Christian religions. It’s good to read what courageous women like you two have to say about your lands and cultures. My apologies for my ignorance.


    1. Thank you Barbara. Catholicism is still the massive religion and spiritual identity/sensibility in Latin america being still the oficial religion of many states. But during the last 40 years, Protestants and their various denomination as well Mormons have found many followers.


  6. Although I don’t agree with all the points you exposed, there are many aspects that you brought up that are very true. I am Latina but not a Muslim, however I have a background in Middle Eastern Studies, speak Arabic and have contact with the Muslim community in my country. What I have noticed is that indeed converts (both male and female) are expected to adopt a more “Arab” lifestyle, in their clothing and even their home decorations, they are also pressured to eat more Middle Eastern food like dates and other sweets, and the fact that they don’t know any Arabic has basically turned into an excuse to see them as “less in faith”, In fact, I have even been given murderous looks of what I would think is envy because I know Arabic and I’m not even a Muslim.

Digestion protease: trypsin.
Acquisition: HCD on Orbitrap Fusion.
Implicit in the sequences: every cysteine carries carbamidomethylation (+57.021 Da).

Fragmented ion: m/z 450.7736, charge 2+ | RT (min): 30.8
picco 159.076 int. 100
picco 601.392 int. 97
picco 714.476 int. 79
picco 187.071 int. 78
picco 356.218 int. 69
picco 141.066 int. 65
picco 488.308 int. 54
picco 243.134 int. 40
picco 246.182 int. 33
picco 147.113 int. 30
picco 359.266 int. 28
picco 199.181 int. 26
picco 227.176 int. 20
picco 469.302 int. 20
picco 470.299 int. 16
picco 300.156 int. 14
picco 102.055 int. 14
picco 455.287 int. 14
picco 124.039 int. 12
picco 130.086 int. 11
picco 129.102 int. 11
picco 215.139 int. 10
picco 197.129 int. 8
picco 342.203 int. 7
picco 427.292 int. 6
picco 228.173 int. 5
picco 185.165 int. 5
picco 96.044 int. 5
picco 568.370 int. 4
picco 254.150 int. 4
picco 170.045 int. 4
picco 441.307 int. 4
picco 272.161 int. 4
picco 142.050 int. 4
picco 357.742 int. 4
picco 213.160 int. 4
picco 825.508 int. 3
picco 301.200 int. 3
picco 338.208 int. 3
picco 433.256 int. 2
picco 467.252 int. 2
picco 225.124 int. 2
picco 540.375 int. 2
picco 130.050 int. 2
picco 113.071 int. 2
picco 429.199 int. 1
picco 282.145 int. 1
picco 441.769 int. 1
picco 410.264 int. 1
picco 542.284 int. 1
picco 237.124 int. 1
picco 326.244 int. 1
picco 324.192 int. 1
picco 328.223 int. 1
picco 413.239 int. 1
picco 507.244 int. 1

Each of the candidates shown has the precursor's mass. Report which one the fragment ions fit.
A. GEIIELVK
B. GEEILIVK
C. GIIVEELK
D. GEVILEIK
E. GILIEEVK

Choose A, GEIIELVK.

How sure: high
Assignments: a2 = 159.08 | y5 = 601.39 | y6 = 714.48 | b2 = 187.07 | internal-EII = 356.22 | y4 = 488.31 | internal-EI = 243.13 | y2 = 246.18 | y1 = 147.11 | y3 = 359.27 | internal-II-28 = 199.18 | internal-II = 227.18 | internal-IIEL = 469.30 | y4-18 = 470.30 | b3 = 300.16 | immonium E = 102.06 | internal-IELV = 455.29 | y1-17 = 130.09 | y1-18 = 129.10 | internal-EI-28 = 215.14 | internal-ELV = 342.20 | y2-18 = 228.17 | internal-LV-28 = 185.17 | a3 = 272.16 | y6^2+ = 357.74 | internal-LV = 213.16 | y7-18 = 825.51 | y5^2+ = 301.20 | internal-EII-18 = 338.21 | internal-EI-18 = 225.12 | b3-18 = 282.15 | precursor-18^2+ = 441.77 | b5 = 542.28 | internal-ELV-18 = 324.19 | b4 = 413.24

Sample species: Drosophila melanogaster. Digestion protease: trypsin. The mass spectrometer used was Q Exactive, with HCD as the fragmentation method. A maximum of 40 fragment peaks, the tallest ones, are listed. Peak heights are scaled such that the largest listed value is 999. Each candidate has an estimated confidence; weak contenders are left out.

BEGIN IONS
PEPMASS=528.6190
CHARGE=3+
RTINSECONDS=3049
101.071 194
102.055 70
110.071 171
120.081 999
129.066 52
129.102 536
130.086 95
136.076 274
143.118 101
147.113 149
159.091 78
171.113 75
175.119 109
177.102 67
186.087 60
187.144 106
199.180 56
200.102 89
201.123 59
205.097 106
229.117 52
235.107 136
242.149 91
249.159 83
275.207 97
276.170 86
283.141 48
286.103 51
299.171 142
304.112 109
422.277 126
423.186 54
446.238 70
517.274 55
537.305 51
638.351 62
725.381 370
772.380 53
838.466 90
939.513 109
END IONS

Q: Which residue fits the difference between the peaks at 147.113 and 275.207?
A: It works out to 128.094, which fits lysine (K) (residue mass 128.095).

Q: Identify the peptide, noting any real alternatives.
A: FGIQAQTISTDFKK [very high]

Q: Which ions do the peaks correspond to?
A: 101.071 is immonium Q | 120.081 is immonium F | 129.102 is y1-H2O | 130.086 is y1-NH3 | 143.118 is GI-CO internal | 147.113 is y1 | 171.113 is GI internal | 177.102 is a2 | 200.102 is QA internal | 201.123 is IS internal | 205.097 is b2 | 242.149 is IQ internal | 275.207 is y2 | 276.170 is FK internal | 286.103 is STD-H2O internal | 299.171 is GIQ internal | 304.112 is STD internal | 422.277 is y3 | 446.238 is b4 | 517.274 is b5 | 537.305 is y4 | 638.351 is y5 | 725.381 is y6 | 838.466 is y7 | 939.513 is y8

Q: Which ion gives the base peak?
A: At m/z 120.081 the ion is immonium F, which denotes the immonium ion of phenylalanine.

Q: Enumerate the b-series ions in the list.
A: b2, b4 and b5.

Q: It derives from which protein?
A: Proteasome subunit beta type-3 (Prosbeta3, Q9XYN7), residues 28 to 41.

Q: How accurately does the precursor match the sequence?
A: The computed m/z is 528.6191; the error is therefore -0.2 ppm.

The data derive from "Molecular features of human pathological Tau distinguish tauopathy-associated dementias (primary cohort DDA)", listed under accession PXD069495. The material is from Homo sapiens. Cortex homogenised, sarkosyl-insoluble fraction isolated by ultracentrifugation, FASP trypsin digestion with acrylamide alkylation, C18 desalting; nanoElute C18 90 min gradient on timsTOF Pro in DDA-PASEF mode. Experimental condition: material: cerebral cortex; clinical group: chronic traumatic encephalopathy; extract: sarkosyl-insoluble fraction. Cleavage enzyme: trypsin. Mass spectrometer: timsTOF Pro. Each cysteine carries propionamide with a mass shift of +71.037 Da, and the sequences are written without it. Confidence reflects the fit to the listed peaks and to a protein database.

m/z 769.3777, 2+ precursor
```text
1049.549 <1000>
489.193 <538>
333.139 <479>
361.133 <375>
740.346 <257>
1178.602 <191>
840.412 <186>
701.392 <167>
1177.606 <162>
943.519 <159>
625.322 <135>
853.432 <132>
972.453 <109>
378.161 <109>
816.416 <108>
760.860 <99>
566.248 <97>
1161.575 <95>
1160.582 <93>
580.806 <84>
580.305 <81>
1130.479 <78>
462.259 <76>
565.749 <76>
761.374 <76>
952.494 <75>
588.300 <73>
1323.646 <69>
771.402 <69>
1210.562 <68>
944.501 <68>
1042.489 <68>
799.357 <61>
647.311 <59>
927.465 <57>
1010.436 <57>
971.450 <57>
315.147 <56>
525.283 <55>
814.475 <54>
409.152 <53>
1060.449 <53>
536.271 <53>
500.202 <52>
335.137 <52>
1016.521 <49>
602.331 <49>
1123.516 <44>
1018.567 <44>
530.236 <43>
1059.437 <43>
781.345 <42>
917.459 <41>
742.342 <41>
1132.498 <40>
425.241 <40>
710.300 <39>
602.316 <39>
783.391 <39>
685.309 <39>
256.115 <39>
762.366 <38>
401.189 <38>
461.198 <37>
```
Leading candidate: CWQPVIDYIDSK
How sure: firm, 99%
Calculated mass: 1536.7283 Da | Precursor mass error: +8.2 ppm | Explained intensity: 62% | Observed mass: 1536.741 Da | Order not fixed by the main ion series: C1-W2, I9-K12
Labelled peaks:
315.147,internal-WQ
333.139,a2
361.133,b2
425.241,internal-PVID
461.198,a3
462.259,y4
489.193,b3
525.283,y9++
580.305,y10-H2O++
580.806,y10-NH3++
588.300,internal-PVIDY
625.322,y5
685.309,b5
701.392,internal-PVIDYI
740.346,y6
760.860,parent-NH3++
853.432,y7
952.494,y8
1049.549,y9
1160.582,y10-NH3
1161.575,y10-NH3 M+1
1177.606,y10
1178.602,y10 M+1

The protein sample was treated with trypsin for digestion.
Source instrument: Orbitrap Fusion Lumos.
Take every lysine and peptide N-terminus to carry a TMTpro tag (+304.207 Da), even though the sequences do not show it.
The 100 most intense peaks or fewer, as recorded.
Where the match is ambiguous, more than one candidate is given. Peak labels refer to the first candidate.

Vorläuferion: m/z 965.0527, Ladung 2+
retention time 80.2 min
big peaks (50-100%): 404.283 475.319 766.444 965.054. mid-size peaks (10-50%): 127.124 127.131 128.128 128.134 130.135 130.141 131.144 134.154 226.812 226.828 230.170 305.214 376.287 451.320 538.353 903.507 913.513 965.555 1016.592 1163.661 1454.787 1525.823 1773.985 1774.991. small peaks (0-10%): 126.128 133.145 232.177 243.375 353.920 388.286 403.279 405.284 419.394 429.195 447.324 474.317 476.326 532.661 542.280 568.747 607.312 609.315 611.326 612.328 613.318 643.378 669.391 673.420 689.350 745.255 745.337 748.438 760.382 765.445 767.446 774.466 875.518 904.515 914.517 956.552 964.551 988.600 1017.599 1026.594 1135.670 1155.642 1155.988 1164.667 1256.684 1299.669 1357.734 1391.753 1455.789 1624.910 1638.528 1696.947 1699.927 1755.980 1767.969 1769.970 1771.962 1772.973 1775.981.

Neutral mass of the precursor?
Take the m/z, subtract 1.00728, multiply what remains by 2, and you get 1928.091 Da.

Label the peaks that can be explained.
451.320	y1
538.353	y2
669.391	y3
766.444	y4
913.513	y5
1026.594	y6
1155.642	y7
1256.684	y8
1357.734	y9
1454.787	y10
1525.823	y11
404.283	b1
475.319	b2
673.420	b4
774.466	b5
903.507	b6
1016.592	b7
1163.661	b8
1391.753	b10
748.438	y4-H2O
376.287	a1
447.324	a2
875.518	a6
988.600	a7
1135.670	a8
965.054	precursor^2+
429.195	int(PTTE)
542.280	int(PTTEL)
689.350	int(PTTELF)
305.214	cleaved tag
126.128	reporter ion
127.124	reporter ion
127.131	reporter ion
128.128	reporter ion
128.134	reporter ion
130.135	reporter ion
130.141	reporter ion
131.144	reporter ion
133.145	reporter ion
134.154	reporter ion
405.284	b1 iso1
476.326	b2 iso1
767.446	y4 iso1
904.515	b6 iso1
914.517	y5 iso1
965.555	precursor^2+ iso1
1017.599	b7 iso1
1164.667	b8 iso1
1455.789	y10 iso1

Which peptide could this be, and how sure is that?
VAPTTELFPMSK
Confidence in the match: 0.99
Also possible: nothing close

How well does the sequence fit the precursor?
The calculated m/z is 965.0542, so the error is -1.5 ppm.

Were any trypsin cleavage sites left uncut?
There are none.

The sad result of this is a bunch of converts that don’t even make it through a year of being Muslims before they simply give up and never return to their congregation, a bunch of local kids that are forced to “dress up” as Arabs during Islamic festivities, and a lot of single Latina mothers that have no chance of finding a partner within their communities because they are seen as “spoiled goods” by both the men and the women at their local masjid no matter how pious and practicing she is , Muslims love to brag about how many people embrace Islam every day but they refuse to even acknowledge the fact that many of those converts will eventually leave in complete disappointment or after traumatic experiences. To make things worse, a lot of women that approach these communities end up backing out when they realize that other women in the community perceive them as “gold diggers” that are only looking for an Arab sugar daddy.


    1. Yes. All that, when you have to live it is extremely violent and what it worse, if you dare to say it you’re accused of islamophobia and automatically alienated, sometimes with the agreement of other muslim converts who fear to be alienated too if they don’t accomodate to the arab style.